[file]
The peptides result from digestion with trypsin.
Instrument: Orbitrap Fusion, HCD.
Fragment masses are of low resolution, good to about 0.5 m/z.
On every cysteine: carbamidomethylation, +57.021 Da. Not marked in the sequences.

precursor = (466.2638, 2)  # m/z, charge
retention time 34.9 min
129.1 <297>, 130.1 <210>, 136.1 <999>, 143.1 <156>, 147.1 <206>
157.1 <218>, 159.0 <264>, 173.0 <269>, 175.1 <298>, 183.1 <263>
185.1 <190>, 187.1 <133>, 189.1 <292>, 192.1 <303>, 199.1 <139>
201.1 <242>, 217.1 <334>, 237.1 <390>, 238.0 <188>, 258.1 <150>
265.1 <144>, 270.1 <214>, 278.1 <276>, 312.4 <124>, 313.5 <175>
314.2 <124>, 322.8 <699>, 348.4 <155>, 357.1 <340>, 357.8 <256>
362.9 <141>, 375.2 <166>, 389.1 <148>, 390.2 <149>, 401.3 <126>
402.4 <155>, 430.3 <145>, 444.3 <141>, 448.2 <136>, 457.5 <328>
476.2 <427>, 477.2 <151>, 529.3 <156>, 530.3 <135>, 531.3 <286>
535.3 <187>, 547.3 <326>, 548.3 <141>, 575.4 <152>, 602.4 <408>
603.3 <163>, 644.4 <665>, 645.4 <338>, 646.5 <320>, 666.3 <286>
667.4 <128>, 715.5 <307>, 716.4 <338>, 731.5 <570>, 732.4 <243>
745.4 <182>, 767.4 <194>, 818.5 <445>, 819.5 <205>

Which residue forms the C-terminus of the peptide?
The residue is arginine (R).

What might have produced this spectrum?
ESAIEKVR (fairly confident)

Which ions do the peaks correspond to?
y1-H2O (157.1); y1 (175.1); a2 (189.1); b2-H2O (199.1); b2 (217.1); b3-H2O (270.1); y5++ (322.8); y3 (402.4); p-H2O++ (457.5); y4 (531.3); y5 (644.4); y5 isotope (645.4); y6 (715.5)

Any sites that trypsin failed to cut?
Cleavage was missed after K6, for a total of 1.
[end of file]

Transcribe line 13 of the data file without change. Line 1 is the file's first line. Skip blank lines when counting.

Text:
362.9 <141>, 375.2 <166>, 389.1 <148>, 390.2 <149>, 401.3 <126>